O. J. Alabi, Department of Plant Pathology, Washington State University, Irrigated Agriculture Research and Extension Center, Prosser 99350;
J. M. Crosslin, USDA-ARS Vegetable and Forage Crops Research Unit, Prosser, WA 99350;
N. Saidov, International Center for Agricultural Research in the Dry Areas (ICARDA), IPM CRSP project, 700000, P. O. Box 4564, 6 Osiya Str., Tashkent, Uzbekistan; and
R. A. Naidu, Department of Plant Pathology, Washington State University, Irrigated Agriculture Research and Extension Center, Prosser 99350
Potato (Solanum tuberosum L.) is widely grown as a staple food and cash crop in Tajikistan and is an important food security crop in the country. In June 2011, we conducted a survey of potatoes in farmers' fields in the Buston and Dushanbe regions (about 200 miles apart) of Tajikistan. Potato plants with stunted growth and leaves showing chlorotic spots, curling, and necrotic spots and rings were observed with the disease incidence monitored in 10 fields each in Buston and Dushanbe areas varying between 10 and 60%. Representative samples from symptomatic plants tested positive for Potato virus Y (PVY) using virus-specific immunostrips (Agdia Inc., Elkhart, IN). Leaf samples from symptomatic plants were collected from Buston and Dushanbe areas, imprinted on FTA Classic Cards (Whatman International Ltd., Maidstone, UK), air dried, and shipped to the lab at Washington State University for confirmatory diagnostic tests. Total nucleic acids were eluted from FTA cards (1) and subjected to reverse transcription (RT)-PCR with primers (PVY/Y4A and PVY/Y3S) specific to the coat protein of PVY (3). Samples infected with PVY ordinary strain (PVYO), tuber necrosis strain (PVYNTN), tobacco veinal necrosis strains (PVYEU-N and PVYNA-N), and a recombinant strain (PVYN:O) were included as references to validate RT-PCR results. A single DNA product of approximately 480 bp was amplified from potato samples that tested positive with PVY-specific immunostrips. The amplified fragments from two samples from Dushanbe and six from Buston areas were cloned separately into pCR2.1 (Invitrogen Corp., Carlsbad, CA) and two independent clones per amplicon were sequenced from both orientations. Pairwise comparison of these sequences showed 90 to 100% identity among the cloned amplicons (GenBank Accession Nos. JQ743609 to JQ743616) and 90 to 100% with corresponding nucleotide sequence of reference PVY strains (GenBank Accession Nos. JQ743617 to JQ743621). A global phylogenetic analysis of sequences revealed the presence of PVYO in both samples from Dushanbe and one sample from Buston regions and presence of PVYNTN in the remaining five samples from the Buston region. Because of the possible occurrence of mixed infections of PVY strains (2), further studies are needed to determine the presence of mixed infections of two or more strains of PVY and their specificity to potato cultivars. To our knowledge, this study represents the first confirmed report of two distinct strains of PVY in potato in Tajikistan. The occurrence of PVYNTN, a quarantine pathogen in many countries (2), warrants additional investigations to improve sanitary status of potato fields and to facilitate the availability of virus-free seed in clean plant programs for significant yield increases in Tajikistan.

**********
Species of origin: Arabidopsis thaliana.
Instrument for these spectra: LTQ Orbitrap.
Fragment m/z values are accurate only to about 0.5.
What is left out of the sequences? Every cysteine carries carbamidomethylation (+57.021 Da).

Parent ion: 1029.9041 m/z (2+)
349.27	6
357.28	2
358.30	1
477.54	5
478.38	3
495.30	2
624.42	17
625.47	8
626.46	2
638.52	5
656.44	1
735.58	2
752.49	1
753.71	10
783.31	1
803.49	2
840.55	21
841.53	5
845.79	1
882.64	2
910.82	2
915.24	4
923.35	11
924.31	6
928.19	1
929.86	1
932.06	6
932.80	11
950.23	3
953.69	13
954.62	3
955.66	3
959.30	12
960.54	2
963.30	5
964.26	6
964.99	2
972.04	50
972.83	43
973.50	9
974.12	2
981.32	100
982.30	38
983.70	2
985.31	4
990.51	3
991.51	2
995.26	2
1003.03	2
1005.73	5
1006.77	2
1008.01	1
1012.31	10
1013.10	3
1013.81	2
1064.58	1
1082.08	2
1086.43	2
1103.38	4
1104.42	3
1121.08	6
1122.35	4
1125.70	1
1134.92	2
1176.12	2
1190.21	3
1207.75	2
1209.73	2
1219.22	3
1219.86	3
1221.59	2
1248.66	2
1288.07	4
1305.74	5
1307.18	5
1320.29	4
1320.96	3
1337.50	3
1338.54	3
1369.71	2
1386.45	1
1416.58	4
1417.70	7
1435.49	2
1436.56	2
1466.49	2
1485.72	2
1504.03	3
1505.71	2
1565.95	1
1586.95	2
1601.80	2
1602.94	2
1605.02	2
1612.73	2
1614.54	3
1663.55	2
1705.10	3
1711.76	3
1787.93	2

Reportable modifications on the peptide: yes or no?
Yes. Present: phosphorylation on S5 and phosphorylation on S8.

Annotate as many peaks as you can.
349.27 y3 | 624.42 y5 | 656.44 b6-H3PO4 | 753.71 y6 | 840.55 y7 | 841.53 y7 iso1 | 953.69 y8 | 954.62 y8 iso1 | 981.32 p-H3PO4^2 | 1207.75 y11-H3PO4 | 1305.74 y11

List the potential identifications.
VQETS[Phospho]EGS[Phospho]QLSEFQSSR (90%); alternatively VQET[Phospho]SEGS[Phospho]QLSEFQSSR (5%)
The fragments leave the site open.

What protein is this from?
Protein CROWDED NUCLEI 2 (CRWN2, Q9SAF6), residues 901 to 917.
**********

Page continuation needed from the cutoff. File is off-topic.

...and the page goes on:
References: (1) O. J. Alabi et al. J. Virol. Methods 154:111, 2008. (2) S. Gray et al. Plant Dis. 94:1384, 2010. (3) R. P. Singh et al. J. Virol. Methods 59:189, 1996.